Class Act: A Companion to New Kid by Jerry Craft, 256 pp, RL 4

Class Act: A Companion to New Kid

by Jerry Craft

Purchased at Barnes & Noble



Class Act is a companion to the Newbery Award winning New Kid, the first graphic novel to win the Newbery Medal, which came out last year. In New Kid, protagonist Jordan Banks started seventh grade not at the art school he was hoping to attend, but at Riverdale Academy Day School (RAD), an elite private school. There, Jordan code switches while coping with microaggressions from students and teachers and racism couched as "jokes," drawing his feelings into comics in his sketchbook. Craft is an amazing writer who layers SO much into his stories, and Class Act is no different, especially with Drew Ellis as the protagonist. 

Darker skinned than Jordan, Drew is treated differently at RAD and everywhere, something Craft/Jordan lays out for readers in, "Look what I 'Drew!'," a comic that Jordan draws about his friend that clarifies the racially driven challenges faced by Drew and Black Americans. Class Act truly is a mirror for readers of color and a window for white readers like me. Reading a graphic novel about a child's experience with institutionalized racism, micoagressions, white privilege and tone deaf, weak attempts at diversity and allyship by adults was powerful and painful, and I felt embarrassed and ashamed when I saw myself and the mostly white staff of the school district I worked for mirrored. One scene when Drew and Jordan visit Liam at his mansion and his mother orders pizza (awkward/funny moment with a white pizza) and watermelon-free fruit salad made by the maid the next morning stuck with me for days.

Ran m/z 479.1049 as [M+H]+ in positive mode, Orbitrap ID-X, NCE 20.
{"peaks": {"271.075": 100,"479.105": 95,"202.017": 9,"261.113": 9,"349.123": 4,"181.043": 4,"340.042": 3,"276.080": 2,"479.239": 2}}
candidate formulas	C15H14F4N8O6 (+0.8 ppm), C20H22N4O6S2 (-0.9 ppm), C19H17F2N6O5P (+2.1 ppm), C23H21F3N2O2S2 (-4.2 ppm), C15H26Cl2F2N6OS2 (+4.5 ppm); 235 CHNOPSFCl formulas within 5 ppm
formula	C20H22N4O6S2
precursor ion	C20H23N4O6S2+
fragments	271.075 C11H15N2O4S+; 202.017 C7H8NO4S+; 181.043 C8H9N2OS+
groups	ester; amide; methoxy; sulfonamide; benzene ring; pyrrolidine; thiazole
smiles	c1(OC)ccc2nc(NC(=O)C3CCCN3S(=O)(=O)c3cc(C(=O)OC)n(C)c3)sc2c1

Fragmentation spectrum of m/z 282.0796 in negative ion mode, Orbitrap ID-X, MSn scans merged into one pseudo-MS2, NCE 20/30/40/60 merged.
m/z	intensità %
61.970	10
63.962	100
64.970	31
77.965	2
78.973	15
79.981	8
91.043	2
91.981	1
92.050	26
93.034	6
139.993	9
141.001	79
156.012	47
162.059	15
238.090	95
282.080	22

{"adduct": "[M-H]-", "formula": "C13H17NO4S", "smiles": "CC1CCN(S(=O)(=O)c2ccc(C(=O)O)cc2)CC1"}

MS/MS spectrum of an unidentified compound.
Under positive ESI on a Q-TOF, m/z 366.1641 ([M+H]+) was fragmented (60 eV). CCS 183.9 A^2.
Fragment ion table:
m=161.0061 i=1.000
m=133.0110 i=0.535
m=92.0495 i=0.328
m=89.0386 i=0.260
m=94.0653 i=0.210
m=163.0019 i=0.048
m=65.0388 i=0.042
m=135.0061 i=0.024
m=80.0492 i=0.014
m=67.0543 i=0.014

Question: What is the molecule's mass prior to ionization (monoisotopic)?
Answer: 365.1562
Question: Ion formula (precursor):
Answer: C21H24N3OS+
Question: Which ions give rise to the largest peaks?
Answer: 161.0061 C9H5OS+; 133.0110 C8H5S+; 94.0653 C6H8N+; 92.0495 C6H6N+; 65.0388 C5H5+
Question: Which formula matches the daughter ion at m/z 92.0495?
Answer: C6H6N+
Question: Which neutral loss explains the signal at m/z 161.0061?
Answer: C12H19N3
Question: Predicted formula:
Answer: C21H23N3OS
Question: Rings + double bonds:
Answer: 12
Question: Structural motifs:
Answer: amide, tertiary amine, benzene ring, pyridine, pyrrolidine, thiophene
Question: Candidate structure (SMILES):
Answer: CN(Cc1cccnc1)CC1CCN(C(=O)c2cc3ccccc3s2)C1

And, in all this, Craft tells a compelling story of Jordan, Drew and Liam, their wealthy, white classmate. All three are in different socioeconomic classes and a visit to Liam's "Lebron James House Big" mansion (with a tense traffic stop by a white police officer, yet another stunning, intense moment) causes Drew to question his ability to be friends with someone so wealthy when his own grandmother works to exhaustion for so much less. Craft has Liam flip the script, asking Drew if it would be acceptable for him to stop being friends because he does not have the same status. Drew struggles with the things that he feels he shouldn't do, like play basketball, hang out with the other Black students at RAD (an awesome moment when Craft manages to get a stellar group of writers on the page and name check them) and tell classmates not to touch his hair. At the same time, the mostly white leadership at RAD makes some deeply cringe-worthy attempts to diversify, including appointing a white teacher (who has already made clear that, despite his enthusiasm, he is blatantly the wrong choice) to the newly created Office of Diversity and Inclusion - over a clearly qualified Black teacher, screening a movie for the student body that reinforces the negative media stereotypes about Black life (the aftermath of which involves painfully funny attempts at "reparations" by white peers), and sending teachers to a conference on diversity and allyship with the acronym, "NO CLUE." Packed into this two page spread where the staff returns from the NO CLUE conference and are greeted by Drew and Jordan is a "Karen," the white librarian who tells the boys she "agreed to ask you both to help pick out diverse books for the library." Not only does she put the work she needs to do (educating herself on what diverse books are and where to find them) she disses graphic novels! I know that both these are things that librarians do and I know librarians who do this, but it still hurt to see it in the panels and think about how profoundly it impacts kids. 

I can't say this enough, but there is SO MUCH in both of Jerry Craft's books - and his Newbery Acceptance speech, which I highly recommend you read - that I could write several more paragraphs. But really, just buy it, read it, share it and talk about it and learn from it. 

And, in a truly awesome shout out to his fellow graphic novelists, Craft adapts the covers of their books (and his own) to become amazing chapter title pages! Click the titles below the pictures to see the covers of the graphic novels being referenced (and to read my reviews of these works!)

by Barry Deutsch

by Ryan Andrews

by Shannon Hale & LeUyen Pham

by Raina Telgemeier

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